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In Pareja v. Princeton International Properties, __ A.3d__ (N.J. Super. App. Div. April 9, 2020), the Appellate Division of the New Jersey Superior Court reversed a summary judgment decision in favor of a commercial property owner defendant who was sued after a plaintiff slipped and fell on black ice that had accumulated on a portion of defendant’s driveway that is connected to the public sidewalk.
At the time of the accident, temperatures were below freezing, it was drizzling sleet, and there had been numerous storms in the days preceding the accident. Although the National Weather Service had issued a warning regarding slippery conditions due to the mix of snow and sleet, the defendant had not employed any pre-treatments or snow removal on the day of the accident.
The trial court granted summary judgment in favor of the defendant by applying the ongoing snow-storm rule. The ongoing storm rule relieved commercial property owners from any obligation to try to render their property safe while sleet, snow or ice is falling. The rule is premised on the ground that to do so would always be inexpedient and impractical. The trial court held that the defendant had no duty to remove or reduce the black ice until after the precipitation had ended. The appellate court disagreed and reversed.
The Appellate Court held that the defendant had a duty to take reasonable steps to render a public walkway abutting its property reasonably safe, even when precipitation is falling. In its reasoning, the court noted that a commercial landowner’s liability may arise only if, after actual or constructive notice, it fails to act in a reasonably prudent manner under the circumstances to remove or reduce the foreseeable hazard. In the case at hand, the court found that there are genuine issues of material fact as to whether the defendant commercial landowner acted reasonably under all circumstances by not doing anything to remove or prevent the black ice hazard during the precipitation. Therefore, the appellate court reverse the summary judgment decision indicating that the question of whether the commercial landowner’s inaction was reasonable under the circumstances was a question for the jury.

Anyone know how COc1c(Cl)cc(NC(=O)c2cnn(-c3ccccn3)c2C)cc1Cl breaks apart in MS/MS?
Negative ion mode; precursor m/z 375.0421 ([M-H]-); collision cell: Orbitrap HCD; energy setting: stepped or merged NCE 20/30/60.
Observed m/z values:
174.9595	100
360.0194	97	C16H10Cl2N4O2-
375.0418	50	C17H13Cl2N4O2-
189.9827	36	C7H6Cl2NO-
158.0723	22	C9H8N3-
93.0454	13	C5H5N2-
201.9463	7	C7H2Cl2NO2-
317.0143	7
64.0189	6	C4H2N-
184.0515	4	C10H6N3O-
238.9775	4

Following the Pareja decision, it is now more important than ever for commercial landowners to be diligent about snow and ice removal on their properties. Commercial landowners should reevaluate their contractual agreements with vendors for snow and ice removal to ensure that these contracts address providing snow and ice removal to their properties during an ongoing snowstorm in order to protect from any liability for snow and ice-related injuries.